Anti-bribery and corruption—monitoring, reviewing and evaluating your procedures
Anti-bribery and corruption—monitoring, reviewing and evaluating your procedures

The following Practice Compliance guidance note provides comprehensive and up to date legal information covering:

  • Anti-bribery and corruption—monitoring, reviewing and evaluating your procedures
  • Importance of monitoring systems
  • Design
  • Reporting findings

The MoJ guidance on the procedures' commercial organisations should put in place to prevent bribery is crafted around six principles. The principles are not prescriptive; they are intended to be flexible and outcome focussed. Bribery prevention procedures should be proportionate to risk of bribery faced by the organisation. Once in place, these procedures should be monitored, reviewed and evaluated. This is reinforced by MoJ principle 6—Monitoring and review.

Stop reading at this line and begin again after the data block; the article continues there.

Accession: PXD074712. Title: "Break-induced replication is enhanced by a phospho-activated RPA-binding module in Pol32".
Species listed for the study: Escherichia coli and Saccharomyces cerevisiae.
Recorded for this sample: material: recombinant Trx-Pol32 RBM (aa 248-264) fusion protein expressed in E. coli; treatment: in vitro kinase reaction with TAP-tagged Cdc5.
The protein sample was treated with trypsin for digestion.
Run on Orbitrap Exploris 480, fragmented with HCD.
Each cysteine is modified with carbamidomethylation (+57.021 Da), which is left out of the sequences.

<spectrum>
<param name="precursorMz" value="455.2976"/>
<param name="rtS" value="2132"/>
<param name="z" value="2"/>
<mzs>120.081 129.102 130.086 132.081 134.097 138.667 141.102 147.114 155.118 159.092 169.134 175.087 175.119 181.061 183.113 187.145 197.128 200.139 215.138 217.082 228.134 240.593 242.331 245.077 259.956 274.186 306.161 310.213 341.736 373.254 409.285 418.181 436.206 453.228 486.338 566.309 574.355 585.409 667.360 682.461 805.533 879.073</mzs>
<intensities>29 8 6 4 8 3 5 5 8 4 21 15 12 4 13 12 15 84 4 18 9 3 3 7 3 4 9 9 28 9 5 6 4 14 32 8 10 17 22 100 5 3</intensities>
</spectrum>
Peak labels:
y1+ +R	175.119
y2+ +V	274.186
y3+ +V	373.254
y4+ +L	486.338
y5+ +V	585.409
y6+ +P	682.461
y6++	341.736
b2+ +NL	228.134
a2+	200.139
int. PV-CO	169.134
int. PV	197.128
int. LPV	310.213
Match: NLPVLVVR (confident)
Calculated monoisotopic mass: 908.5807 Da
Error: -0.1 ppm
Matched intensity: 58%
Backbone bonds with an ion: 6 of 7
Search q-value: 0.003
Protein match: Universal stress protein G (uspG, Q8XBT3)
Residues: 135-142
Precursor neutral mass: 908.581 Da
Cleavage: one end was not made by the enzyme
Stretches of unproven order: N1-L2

This Practice Note discusses some of the ways organisations can monitor, review and evaluate their anti-bribery and corruption procedures.

Importance of monitoring systems

Effective monitoring and review is critical to the long-term sustainability of an organisation’s anti-bribery programme and to its ability to demonstrate adequate operating procedures.

Principle 6 of the MoJ Guidance provides that organisations should monitor and review procedures designed to prevent bribery and make improvements where necessary.

The bribery risks a commercial organisation faces may change over time, as may the nature and scale of its activities, so the procedures required to mitigate those risks are also likely to change.

Design

Organisations should consider how to monitor and evaluate the effectiveness of their bribery prevention procedures and adapt them where necessary.

In addition to regular routine monitoring, reviews may be triggered by, eg:

  1. changes in the law

  2. governmental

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